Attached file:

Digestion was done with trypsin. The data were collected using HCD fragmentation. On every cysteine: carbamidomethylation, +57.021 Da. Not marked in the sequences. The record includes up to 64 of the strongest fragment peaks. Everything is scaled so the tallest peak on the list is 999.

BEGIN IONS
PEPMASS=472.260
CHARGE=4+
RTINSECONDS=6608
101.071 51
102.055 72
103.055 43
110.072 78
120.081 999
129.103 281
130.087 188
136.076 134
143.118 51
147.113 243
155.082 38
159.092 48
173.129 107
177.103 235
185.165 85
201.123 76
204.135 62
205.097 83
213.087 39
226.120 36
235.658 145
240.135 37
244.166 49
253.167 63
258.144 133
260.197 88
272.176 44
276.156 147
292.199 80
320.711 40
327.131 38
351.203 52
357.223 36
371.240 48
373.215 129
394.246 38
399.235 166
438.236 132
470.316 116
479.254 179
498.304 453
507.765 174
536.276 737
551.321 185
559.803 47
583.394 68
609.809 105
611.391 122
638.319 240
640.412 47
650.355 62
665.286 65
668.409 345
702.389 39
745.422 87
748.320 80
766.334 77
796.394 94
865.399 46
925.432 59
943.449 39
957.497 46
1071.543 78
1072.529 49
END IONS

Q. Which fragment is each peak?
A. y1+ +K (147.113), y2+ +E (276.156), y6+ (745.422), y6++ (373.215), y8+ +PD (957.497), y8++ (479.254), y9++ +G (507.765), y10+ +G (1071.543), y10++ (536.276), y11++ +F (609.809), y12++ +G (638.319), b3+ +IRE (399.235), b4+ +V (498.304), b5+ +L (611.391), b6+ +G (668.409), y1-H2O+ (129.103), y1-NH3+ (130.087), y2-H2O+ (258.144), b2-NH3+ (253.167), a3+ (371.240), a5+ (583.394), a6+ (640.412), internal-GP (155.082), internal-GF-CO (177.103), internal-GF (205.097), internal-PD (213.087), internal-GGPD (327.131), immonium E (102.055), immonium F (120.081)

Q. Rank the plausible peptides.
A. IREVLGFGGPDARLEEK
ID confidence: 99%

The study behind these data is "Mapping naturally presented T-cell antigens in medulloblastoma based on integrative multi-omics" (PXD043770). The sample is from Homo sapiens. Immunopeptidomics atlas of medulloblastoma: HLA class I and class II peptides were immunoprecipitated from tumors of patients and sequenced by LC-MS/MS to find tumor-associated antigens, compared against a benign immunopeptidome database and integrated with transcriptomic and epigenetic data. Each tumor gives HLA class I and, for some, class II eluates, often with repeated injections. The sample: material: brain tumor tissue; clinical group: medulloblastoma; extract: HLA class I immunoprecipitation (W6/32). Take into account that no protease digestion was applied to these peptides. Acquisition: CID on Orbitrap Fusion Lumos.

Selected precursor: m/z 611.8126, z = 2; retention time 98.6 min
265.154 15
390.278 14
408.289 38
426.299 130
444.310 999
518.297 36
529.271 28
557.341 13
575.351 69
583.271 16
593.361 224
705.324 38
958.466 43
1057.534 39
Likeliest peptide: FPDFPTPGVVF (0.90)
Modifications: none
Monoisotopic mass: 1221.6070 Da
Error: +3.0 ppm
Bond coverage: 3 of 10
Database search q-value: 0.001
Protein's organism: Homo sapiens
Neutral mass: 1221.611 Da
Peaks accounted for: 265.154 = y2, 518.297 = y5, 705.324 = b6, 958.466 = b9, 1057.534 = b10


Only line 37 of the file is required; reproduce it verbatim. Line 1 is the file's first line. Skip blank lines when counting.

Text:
351.203 52